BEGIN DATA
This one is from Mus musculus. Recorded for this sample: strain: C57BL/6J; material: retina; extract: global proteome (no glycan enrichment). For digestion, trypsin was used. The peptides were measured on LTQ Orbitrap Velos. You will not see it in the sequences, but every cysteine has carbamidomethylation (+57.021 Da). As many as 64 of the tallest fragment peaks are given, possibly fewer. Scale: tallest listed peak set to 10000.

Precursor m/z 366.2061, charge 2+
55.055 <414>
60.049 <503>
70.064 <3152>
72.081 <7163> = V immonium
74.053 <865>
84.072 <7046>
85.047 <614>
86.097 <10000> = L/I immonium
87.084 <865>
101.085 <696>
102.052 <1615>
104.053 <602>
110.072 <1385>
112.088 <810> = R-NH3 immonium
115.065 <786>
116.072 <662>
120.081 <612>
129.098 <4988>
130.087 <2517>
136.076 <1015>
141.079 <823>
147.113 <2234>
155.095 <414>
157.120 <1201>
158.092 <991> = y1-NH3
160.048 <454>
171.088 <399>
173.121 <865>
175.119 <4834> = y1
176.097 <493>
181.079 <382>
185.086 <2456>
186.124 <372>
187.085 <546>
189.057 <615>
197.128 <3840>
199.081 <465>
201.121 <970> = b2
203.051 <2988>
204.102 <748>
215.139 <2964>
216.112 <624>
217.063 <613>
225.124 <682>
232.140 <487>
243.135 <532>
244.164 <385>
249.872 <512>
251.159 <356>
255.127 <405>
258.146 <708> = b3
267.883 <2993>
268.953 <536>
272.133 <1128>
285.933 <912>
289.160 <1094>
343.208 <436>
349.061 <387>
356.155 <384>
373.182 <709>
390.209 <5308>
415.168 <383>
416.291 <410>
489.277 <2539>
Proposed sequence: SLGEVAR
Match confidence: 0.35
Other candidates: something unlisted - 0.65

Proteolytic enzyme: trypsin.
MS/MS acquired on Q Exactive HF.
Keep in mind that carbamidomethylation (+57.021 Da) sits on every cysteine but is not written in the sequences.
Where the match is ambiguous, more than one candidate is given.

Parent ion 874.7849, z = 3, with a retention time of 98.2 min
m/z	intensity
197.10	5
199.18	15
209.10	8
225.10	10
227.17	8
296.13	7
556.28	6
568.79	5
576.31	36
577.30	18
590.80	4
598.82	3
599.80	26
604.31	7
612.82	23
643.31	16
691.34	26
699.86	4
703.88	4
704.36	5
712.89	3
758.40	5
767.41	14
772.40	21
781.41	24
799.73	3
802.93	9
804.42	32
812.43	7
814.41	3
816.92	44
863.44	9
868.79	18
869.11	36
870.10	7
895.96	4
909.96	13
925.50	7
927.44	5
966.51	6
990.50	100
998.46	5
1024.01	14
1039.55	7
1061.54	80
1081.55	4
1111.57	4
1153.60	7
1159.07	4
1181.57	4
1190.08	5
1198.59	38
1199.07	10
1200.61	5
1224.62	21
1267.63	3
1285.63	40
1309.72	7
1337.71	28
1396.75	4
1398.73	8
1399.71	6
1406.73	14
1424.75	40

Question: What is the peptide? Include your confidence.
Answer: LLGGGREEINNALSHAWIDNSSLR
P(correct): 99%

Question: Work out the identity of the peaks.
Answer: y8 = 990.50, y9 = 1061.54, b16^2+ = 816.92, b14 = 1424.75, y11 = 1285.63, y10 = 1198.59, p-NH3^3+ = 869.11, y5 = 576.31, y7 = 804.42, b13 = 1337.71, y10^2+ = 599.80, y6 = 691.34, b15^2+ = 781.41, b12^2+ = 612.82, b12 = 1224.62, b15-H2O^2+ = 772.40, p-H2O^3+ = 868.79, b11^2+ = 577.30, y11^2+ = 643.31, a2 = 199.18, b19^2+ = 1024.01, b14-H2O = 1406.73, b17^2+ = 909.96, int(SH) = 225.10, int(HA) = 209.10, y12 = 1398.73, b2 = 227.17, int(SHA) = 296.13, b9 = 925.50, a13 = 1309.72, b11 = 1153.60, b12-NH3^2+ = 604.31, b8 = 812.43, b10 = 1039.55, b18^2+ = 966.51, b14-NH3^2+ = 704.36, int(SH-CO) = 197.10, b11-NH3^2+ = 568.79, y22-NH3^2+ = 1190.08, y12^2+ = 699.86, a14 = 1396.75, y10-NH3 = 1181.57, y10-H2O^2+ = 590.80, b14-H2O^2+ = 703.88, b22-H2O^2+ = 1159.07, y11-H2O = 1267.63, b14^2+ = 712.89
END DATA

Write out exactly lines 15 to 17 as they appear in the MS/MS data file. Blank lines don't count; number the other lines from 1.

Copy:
110.072 <1385>
112.088 <810> = R-NH3 immonium
115.065 <786>